The psychology of design

A thorough understanding of the psychology of design is important for any graphic design student. From the way in which the brain interprets what the eye sees, to the biology of the brain and its influence on what we focus on, psychology is as much a part of design as the correct use of color and placement of elements. This knowledge helps designers create user-friendly interfaces and successful infographics, and it is an ever growing and evolving field of study. Here, I look at four key elements of design psychology: attention, comprehension and retention as they relate to design.


The appeal of a design may depend on several factors including the culture of the viewer and the individual themselves. There are certain points to remember about creating graphics with appeal. An article by Connie Malamed titled “How to improve the appeal of your graphics” talks about the importance of “fluency” as an element of appeal. The article describes “processing fluency” and the ease at which a viewer is able to process information as being tied into the appeal of a design. Studies conducted on information processing have found that the typography itself can have a strong effect on how a person perceives the information. If a easy to read font is used, this increases the appeal of the information contained. Some aspects of visual fluency which effect appeal are symmetry, visual clarity, high figure ground contrast, and the idea that less information is more. These nuances of visuals have a strong effect on the appeal of a design, which in turn effect the ability of a viewer to process the information. (Malamed) Typography is very important because it can make or break a design. There may be times when a highly decorative or messy font matches the feel of the design, but Weinschenk points out that complex fonts that are hard to read can “interfere with pattern recognition and slow down reading.” (Weinschenk, p. 39)


In Susan M. Weinschenk’s book 100 things every designer needs to know about people, it states that “Attention is selective” (Weinschenk, p. 97). This means that people can be easily distracted, but they are also able to focus in on something even when distracting stimuli is present. The designer needs to be able to grab the attention of people in a world full of distractions. To grab viewers attention, it is important to know the context and purpose of the design and elements. Even though a viewer will likely focus on large photos and strong, bright colors, while engaged in an exploratory web search, if they are working on a task such as data input, they will likely try and focus on this task rather then other distractions. This tells us that it is not always easy to grab someones attention, and it is important to know the environment that the design will be in.


Comprehension is also an important factor of design. One aspect to consider is that when it comes to processing information, it is better to have smaller bits of information that the brain can handle, rather then large amounts of information at once. By breaking information down into “bite size” bits, designers can avoid the mistake of providing too much information to the viewer. (Weinschenk, p.62). Some other strategies to use to help with comprehension are put the information into story form, which people respond positively to and use many pictures rather then wordy descriptions or instructions.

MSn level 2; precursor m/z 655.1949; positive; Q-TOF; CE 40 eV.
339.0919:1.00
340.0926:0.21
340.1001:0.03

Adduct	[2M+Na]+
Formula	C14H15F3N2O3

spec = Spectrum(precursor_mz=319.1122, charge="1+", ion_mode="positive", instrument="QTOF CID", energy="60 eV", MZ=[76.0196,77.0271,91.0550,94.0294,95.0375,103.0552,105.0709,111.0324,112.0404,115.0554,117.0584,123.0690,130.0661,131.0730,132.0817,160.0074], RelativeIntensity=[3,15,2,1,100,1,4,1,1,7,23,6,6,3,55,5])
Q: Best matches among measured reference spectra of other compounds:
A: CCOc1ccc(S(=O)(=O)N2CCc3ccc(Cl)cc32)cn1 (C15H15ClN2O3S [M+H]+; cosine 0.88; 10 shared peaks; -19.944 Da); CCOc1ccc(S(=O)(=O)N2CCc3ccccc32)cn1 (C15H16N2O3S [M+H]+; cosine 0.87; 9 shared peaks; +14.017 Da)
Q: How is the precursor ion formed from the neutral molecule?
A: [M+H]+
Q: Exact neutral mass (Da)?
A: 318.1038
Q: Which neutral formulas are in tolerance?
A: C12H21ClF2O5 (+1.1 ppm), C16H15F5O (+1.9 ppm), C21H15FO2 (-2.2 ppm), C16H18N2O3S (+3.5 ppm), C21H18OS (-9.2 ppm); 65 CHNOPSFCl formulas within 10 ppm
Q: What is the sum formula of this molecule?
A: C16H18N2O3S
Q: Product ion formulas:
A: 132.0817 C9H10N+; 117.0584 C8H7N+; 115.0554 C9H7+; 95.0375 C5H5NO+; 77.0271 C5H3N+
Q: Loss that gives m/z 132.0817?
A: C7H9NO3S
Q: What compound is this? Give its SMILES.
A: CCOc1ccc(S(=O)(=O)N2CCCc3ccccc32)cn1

When all is said and done, after the viewer has seen a design, how can you be certain that they have retained the information, or that they have retained any information at all? It is important to know that an “overload” of information has a negative effect on retention. Designers should be aware of the amount of data that their design contains, and how to provide it in a manner that supports retention. Just as smaller bits of information are better for comprehension, it also is the same for retention. Visual is not the only method of receiving information. If the designer has an opportunity to employ the other senses such as sound or linguistics, it might be a good way to reach a larger audience. The same techniques that help students prepare for an exam can also be an asset for a designer. The key is to think outside the box and find new and innovative ways of working with the information you are tasked to disseminate.

Though one would be hard pressed to acknowledge every facet of a viewers visual and mental experience upon seeing a design, by keeping in mind the aspects of appeal, attention, comprehension and retention, a designer will be better prepared to create successful and effective projects with precision. As a designer, it may be impossible to incorporate every lesson learned about the minutia of human experience into the elements of a design, but it is still possible to be aware of, and create with the knowledge that certain design conventions should be embraced, and some avoided, depending on the purpose and goal of the design itself.


Weinschenk, S. (2011). 100 things every designer needs to know about people. Berkeley, CA: New Riders.

5 Tips on How to Retain Information. (2015). Retrieved August 9, 2015, from

Malamed, C. (n.d.). How to Improve the Appeal of Your Graphics. Retrieved August 9, 2015, from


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